for n=1:6 coeffs = basis5'\f0sample(n,:)'; synth = basis5'*coeffs; subplot(2,3,n); plot(1:30,f0sample(n,:),'b',1:30,synth,'r'); end
Four components do nearly as good a job; three is still OK, and a two-eigentone representation is marginal. A representation in terms of the just the first eigentone would be just a slightly bent line (the first eigenvector, which is the roughly horizonal blue line in the picture above) moved up and down according to its coefficient. Adding the second eigentone (the falling dark-green line in that picture) lets us represent different degrees of overall rise fall; and so on.
The last of my three samples of eigenlinguistics takes us into the area of spectral graph theory, which as wikipedia tells us is not the latest development from Ghostbusters' Laboratories, but rather
… is the study of properties of a graph in relationship to the characteristic polynomial, eigenvalues, and eigenvectors of matrices associated to the graph, such as its adjacency matrix or Laplacian matrix.
Most of what little I know about this area I learned from Partha Niyogi, who used such ideas extensively in various areas of machine learning, including in an effort to add some mathematical substance to an idea of mine about the development of lexical consensus in a speech community. But the particular case that I'm going to cite here comes from Cleve Moler and Donald Morrison, "Singular Value Decomposition of Cryptograms", American Mathematical Monthly, 1983.
In this case, we're using singular value decomposition to find some simple approximations to the bigram statistics of the letters in (a collection of) documents, with the goal of figuring out which letters are vowels and which are consonants. The first singular vectors tell us something about the overall frequency of individual letters, in somewhat the same way as the first eigenvector of the syllabic pitch contours told us something about the overall pitch level. Because vowels and consonants tend to alternate, in a statistical sense, Moler and Morrison explain that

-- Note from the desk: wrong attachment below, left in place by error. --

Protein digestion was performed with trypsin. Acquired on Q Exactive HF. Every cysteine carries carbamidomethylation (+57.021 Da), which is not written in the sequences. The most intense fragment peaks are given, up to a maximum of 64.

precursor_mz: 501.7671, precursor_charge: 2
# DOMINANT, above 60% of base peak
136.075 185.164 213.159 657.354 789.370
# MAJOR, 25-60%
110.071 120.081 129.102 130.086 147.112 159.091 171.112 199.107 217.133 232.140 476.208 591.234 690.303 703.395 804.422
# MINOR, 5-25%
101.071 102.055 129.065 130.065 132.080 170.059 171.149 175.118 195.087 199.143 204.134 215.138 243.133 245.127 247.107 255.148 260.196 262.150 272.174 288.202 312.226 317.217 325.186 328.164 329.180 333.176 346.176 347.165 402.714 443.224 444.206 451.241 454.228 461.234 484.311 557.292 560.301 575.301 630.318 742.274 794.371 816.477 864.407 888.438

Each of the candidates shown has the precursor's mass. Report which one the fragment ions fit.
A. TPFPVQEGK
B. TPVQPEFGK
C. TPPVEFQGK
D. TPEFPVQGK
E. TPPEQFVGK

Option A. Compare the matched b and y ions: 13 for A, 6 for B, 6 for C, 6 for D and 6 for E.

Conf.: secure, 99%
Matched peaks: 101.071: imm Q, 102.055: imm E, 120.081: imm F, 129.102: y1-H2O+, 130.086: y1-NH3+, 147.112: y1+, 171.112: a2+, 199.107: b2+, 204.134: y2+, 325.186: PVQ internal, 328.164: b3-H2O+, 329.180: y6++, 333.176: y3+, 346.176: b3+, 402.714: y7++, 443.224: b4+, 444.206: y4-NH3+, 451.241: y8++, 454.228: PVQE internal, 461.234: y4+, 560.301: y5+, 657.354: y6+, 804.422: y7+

where "the cryptanalyst's problem" here is just to distinguish vowels from consonants in a simple substitution cipher (a really easy problem for a cryptanalyst to have, but still…).
A sample application of this idea to the text of the U.S. constitution works reasonably well. For simplicity, we map all alphabetic characters to uppercase, and all punctuation and white-space characters to space, yielding this 27×27 bigram frequency table. Then a few lines of R are sufficient to yield this diagnosis, which does indeed separate vowels from consonants:
[1,] "-0.27" "0.161" "A"
[2,] "-0.304" "0.624" "E"
[3,] "-0.201" "0.207" "I"
[4,] "-0.263" "0.07" "O"
[5,] "-0.09" "0.013" "U"
[1,] "0.129" "-0.053" "B"
[2,] "0.143" "-0.124" "C"
[3,] "0.071" "-0.103" "D"
[4,] "0.011" "-0.126" "F"
[5,] "0.018" "-0.03" "G"
[6,] "0.007" "-0.005" "J"
[7,] "0.014" "-0.005" "K"
[8,] "0.046" "-0.1" "L"
[9,] "0.099" "-0.057" "M"
[10,] "0.02" "-0.056" "P"
[11,] "0" "-0.006" "Q"
[12,] "0.183" "-0.194" "R"
[13,] "0.188" "-0.195" "S"
[14,] "0.603" "-0.216" "T"
[15,] "0.116" "-0.05" "V"
[16,] "0.061" "-0.018" "W"
[17,] "0.008" "-0.019" "X"
[18,] "0.008" "-0.003" "Z"
[1,] "0.432" "0.466" "H"
[2,] "-0.032" "-0.36" "N"
[3,] "0.002" "0.014" "Y"
[4,] "-0.155" "-0.052" "_"
For a more extensive, more accessible (and more linguistic) discussion of graph partioning and spectral graph theory as applied to quasi-phonological analysis, see John Goldsmith and Aris Xanthos, "Three methods for learning phonological categories", University of Chicago Department of Computer Science TR-2008-08.